Light - M. John Harrison FAIR WARNING: There are spoilers galore below and for the "faint of heart" I do get a bit more sexually graphic in describing parts of the book than is my wont, so take care if you like to read these things with your kids :-)

I liked this book...I think.

All right, I won't be so namby-pamby: I liked this book (period).

Light is, however, not an easily comprehensible book nor one you can simply race through in an afternoon. The plot is rather simple ("nonexistent" in the opinion of some GR reviewers): Late in the 20th century (1999), Michael Kearney is a physicist and serial killer, who, with his partner, have stumbled on the beginnings of a Theory of Everything. He's also haunted by a creature he calls "the Shrander" that drives him to murder as he desperately tries to escape it. Interwoven with the modern-day story are those of Seria Mau and Ed Chianese in the late 25th (2400). Humans have spread throughout the galaxy but the novel focuses on an "impossible" phenomenon known as the Kefahuchi Tract, where all the laws of physics are bent if not broken and the relics of thousands of alien civilizations give mute testimony to intelligences' attempts to understand the phenomenon. Seria Mau is a sentient starship, a once-human girl overlaid on the technology of the earliest known race to investigate the Tract. (These enigmatic aliens were simply designated "Kefahuchi" and their technology, K-tech.) Ed, who turns out to be Seria's brother, became one of those humans who court death by exploring the Tract and getting as close to the singularity at its heart, though never going "all the way." We're introduced to him at the lowest point in his life, when he's become a "twink," addicted to VR. Unknown to these two, the Shrander has been manipulating their lives as well in order to bring events to a culmination where humans can begin to get a handle on the Tract.

Ah, the Tract. It turns out that the universe is, quite literally, what we make it. When humans ventured out into space they discovered a host of alien civilizations, most with physics that were incompatible with their own - sometimes in direct contradiction to "established" fact. The Tract is a mad place of dark energies & matter, weird energies and a naked singularity down which many have gone but none returned.

The Shrander is the last relic of K-tech. It's been manipulating alien cultures for 65 million years (at least) because it too needs to know what the Tract is. The original K aliens were "defeated" by the Tract. They came, they saw, but they couldn't conquer it so they made intelligent life more probable on a number of worlds and hoped that one of their "descendants" would understand it. (In a way, it's like The Hitchhiker's Guide to the Galaxy: a super-advanced race of beings creates the ultimate computer to answer the ultimate question.) The 65-million-year figure is interesting because that's when the last dinosaurs went extinct on Earth, opening up all those juicy ecological niches to our family - the mammals.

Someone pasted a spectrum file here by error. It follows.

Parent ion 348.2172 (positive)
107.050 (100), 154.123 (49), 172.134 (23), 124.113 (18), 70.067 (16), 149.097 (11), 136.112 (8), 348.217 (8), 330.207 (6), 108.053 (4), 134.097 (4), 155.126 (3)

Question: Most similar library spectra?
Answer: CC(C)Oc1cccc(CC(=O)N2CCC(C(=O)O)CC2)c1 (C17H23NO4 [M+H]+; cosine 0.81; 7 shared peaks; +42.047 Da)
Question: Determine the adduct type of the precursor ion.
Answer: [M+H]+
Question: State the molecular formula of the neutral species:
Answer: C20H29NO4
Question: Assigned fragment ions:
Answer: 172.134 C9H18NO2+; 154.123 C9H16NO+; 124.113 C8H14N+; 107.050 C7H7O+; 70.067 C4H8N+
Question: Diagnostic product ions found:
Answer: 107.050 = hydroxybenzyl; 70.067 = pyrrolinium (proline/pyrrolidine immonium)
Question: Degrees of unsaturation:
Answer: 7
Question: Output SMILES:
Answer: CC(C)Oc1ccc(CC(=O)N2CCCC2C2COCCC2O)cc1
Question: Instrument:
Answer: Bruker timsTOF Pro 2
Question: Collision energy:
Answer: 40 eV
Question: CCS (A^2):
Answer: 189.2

And then there's the sex. Having had twenty-four hours to mull over the book, I'm beginning to see where the sex fits in to the story as a whole. None of the three protagonists are very well adjusted, and their sexual hang-ups explain many of their actions. Kearney has sublimated his sexual desires into a fantasy house where he masturbates to his cousins' sexual play. It's only late in the book when he's able to have "normal" sex with his ex-wife Anne that he's able to face the Shrander and his phobias. Seria Mau was molested as a girl by a father who couldn't handle his wife's death; and there are two episodes in the novel where she murders her human passengers in a jealous fit of pique because they're having sex. Again, it's when she's able to reinhabit a physical body and at least have the opportunity for sex that she conquers her fears. I haven't quite figured out all sexual connection in terms of Ed's character, though his sex life is certainly far from normal, and seems to fixate around mother figures and dependency.

I was annoyed by the Shrander - another near-omnipotent, alien deus ex machina that's been subtly manipulating mankind for eons - stepping in at just the right moment. And it made the ending a bit too hopeful, considering all that had come before. Outside of that, though, I thought the book was worth reading. It's an intuitive guess at this point but I'm leaning toward the opinion that this is a "failed" novel. Harrison is trying to say something profound about "life, the universe & everything" but this book isn't strong enough to carry that weight.